"It required a number things," recalls Ritman, who employed the technique to good effect in 1986's Batman. The smooth three-dimensional animation as objects moved across the screen relied on emptying a space in the graphic and then drawing into the gap that was created. "You work out the area of the screen that's changed because something's moved," Ritman explains. "You work out the order of the room, from the back of it to the front, and then you draw all the things that come in that area that you need to update, in order, all the way to the front." To avoid the Spectrum's problem with color clash, the action in most isometric games was drawn in monochrome, albeit with different colors used for different rooms to display information around the screen. "And then there was the physics, being able to move things around," Ritman adds. It seems such a simple thing today, but having items moving around in a virtual world, not just scenes being drawn, but objects that the player could interact with, was curiously novel for the time.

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A good game was not just about the graphics technique employed, but also about using it to make a fun experience that was large enough to entertain players for a good few hours. Batman, for example, had a 150 rooms to explore of puzzles, enemies and items, requiring another set of techniques to fit the game into the confines of the Spectrum's memory. "It required some intense storage, so the maps and things were incredibly condensed," recalls Ritman. The following year he and artist Bernie Drummond surpassed even this, with Head Over Heels, another detailed, and rather surreal, isometric game. Head Over Heels also offered some impressive gameplay innovations too: enemies that homed in on the player's character as they moved, fiendish combinations of conveyor belts and enemies, and strange Prince Charles-Dalek hybrid creatures controlled by buttons within the game environment itself. Most notably, Head Over Heels had two characters with different abilities to control, the doglike Head and Heels, who could be combined into a single symbiotic organism, allowing a number of different ways to play.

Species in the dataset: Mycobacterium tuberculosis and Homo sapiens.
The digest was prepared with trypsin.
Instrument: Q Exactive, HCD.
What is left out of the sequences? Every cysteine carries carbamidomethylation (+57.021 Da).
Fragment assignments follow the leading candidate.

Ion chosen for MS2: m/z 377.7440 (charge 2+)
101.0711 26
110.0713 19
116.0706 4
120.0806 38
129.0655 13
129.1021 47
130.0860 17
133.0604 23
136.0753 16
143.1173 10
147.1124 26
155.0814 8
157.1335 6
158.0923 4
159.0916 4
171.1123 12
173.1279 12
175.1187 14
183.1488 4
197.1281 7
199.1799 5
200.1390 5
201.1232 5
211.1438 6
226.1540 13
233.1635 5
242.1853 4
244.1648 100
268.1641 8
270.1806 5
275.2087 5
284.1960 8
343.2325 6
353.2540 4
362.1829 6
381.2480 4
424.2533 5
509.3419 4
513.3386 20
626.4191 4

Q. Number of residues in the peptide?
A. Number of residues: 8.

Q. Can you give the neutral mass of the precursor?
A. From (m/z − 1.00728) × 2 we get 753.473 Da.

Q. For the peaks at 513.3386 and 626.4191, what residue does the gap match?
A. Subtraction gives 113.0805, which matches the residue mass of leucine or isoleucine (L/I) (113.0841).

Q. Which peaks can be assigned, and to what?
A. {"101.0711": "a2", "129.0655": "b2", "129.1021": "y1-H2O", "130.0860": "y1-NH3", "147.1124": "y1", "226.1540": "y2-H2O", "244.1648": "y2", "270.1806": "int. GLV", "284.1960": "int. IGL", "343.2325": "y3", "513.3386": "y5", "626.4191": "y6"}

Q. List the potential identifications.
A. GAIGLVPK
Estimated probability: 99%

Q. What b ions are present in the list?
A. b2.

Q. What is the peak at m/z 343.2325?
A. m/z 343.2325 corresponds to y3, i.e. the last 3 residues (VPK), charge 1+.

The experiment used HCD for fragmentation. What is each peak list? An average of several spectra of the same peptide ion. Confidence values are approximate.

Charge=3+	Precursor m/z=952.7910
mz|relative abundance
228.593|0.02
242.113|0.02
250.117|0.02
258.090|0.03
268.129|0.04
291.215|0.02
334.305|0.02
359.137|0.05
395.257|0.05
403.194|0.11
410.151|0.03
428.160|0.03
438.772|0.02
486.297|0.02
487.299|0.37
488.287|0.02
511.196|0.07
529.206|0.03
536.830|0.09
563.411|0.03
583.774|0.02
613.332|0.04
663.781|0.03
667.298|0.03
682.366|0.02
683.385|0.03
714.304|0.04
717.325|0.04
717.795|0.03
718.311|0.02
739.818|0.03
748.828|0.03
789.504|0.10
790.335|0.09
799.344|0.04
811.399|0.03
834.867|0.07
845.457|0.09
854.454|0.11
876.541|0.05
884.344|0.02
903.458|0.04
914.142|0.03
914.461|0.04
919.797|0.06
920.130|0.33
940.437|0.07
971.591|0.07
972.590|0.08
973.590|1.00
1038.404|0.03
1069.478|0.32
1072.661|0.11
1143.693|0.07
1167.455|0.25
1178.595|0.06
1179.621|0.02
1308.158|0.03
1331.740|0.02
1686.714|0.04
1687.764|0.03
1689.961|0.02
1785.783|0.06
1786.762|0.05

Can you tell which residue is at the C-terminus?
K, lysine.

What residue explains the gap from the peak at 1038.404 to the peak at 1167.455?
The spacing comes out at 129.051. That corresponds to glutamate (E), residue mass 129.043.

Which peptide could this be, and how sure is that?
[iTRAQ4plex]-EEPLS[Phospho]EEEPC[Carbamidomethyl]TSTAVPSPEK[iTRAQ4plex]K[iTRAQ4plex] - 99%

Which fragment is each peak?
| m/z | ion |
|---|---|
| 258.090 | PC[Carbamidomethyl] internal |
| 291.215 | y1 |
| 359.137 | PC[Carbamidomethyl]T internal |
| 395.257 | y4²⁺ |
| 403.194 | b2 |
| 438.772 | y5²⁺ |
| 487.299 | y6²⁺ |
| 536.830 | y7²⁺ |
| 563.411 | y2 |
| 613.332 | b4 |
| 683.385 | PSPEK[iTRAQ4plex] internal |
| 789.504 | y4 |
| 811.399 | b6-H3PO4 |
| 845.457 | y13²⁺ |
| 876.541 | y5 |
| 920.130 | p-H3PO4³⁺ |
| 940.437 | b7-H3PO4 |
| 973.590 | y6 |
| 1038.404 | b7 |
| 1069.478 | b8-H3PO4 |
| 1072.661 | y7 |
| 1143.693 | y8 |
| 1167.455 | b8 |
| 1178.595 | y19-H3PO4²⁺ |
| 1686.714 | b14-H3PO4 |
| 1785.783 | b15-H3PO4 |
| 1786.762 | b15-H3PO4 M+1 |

When new, Manic Miner, the madcap 1983 platform game which set a benchmark for early home computer games, had been celebrated for squeezing 20 two-dimensional screens of action into the 48k ZX Spectrum. A few years later, Head Over Heels managed 300 three-dimensional rooms in the same computer, a striking demonstration of maturing programming techniques. Isometric games such as these were probably the most impressive displays of how far games programmers could push the simple capabilities of the Spectrum. They were essentially miniature interactive universes created within incredibly tight computing constraints. No matter how primitive the computers seem today, it's impossible not to be impressed by the things that skilled programmers could make them do.

Electronic Dreams is published on February 11, 2016. More information/purchase links at the Bloomsbury website. Follow Tom Lean on Twitter.